International Business Machines (NYSE:IBM) has had a rough few years, and 2020 was no different. The lack of growth in revenues, earnings, and the stock price reflect its management’s defensive approach towards innovation. However, IBM stock still shows promise.
The company’s new CEO Arvind Krishna could usher in a new era. Krishna aims to make IBM a significant player in the rapidly growing AI and cloud-services sectors.
Though it has potential, IBM stock has a lot to prove before it can crawl out of its severe value trap.
Growth has stalled for IBM in the past few years. Its average EBITDA growth over the past five years is at a negative 6.8%. In the past four quarters, revenue growth has been negative. In fact, out of the past 10 quarters, its revenue growth has been negative in nine quarters.
Accordingly, IBM stock’s three-year returns are at a negative 20.6% compared to the S&P 500′s returns at 36.7% in the same period. Hence, a lot is at stake with the company’s foray into the AI and cloud businesses. With that being said, let’s look at the bull and bear case for IBM and see which one’s more compelling.
The Bull Case
Krishna has apparently breathed new life into the company’s operations. He has a vision of seeing IBM as a front-runner in the hybrid cloud and AI businesses. In doing so, he has engineered the acquisition of Red Hat and plans to invest in the company’s declining Managed Infrastructure Services division.
IBM is late to the party in the sectors mentioned above. However, Red Hat’s acquisition gives it access to the intellectual capital and hybrid cloud technology to catch-up quickly with its peers. Red Hat’s Open Shift technology allows IBM to scale its hybrid cloud offerings and integrate them with other software.
Another attractive aspect of IBM is its dividend profile, which remains undeterred by the effects of the pandemic. It has raised its dividend payouts for 25 years and currently boasts a healthy yield of roughly 5%.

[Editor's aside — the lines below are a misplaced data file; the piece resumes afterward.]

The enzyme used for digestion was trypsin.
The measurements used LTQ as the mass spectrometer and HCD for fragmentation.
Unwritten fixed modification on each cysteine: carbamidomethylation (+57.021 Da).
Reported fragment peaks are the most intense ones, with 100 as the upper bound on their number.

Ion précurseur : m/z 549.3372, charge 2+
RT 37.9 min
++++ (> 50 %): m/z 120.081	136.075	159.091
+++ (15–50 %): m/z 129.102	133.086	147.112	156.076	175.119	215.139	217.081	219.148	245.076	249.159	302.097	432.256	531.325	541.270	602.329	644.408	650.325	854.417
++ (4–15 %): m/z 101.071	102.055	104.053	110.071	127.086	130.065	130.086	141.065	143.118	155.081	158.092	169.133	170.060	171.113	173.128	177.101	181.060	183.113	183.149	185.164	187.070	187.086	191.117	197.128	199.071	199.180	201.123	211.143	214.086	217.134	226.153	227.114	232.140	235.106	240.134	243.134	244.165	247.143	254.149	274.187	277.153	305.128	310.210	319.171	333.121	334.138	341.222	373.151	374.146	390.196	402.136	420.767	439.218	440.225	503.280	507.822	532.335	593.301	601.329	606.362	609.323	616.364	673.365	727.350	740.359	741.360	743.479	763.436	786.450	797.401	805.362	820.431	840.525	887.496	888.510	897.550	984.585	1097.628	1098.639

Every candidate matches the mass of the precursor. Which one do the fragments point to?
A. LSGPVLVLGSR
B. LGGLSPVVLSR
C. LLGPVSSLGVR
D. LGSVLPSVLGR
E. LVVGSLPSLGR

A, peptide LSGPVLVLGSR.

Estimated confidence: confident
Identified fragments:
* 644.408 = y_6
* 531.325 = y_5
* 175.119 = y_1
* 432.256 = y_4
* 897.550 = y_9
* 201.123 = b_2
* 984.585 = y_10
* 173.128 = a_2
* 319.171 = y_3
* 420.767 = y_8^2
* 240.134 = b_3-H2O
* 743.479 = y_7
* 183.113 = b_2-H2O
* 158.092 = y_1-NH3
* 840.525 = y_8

With a payout ratio of over 50%, its dividend is well-covered by its earnings. Moreover, the stock is highly undervalued across all significant price metrics. For instance, its forward price to sales ratio is more than 50% lower than the sector median.
The Bear Case
Now we come to uncomfortable truths regarding IBM, which appears to be more compelling than its bull case. Firstly, the company has failed to generate top-line growth for several years now. It will take time for the new CEO’s vision to come to fruition; hence near-term growth should remain repressed. Moreover, even if things go well in the next few years, it’s tough to say what level of growth it could potentially achieve.
With the spin-off of its Managed Infrastructure Services division, IBM will be divesting roughly $19 billion in revenue. This is likely to impact its dividend and total debt.
The company has quite a bit of debt, which is divided into core and global financing elements. Its core net debt was at $26.1 billion coupled with its global financing debt worth over $21 billion. Though IBM has done well to generate free cash flows and subsequently pay off its debt, such a massive debt balance is a significant cause for concern.
Final Word on IBM Stock
IBM is a company in transition. The strategic shift was a long time coming, as the company has struggled to grow for years now. The new CEO’s aggressive push into the AI and cloud businesses are understandable, and could pay dividends down the road. It will be interesting to see how the company can grow its business in the coming future.
However, in the near-term, expect more of the same with IBM stock.
On the date of publication, Muslim Farooque did not have (either directly or indirectly) any positions in the securities mentioned in this article
Muslim Farooque is a keen investor and an optimist at heart. A life-long gamer and tech enthusiast, he has a particular affinity for analyzing technology stocks. Muslim holds a bachelor’s of science degree in applied accounting from Oxford Brookes University.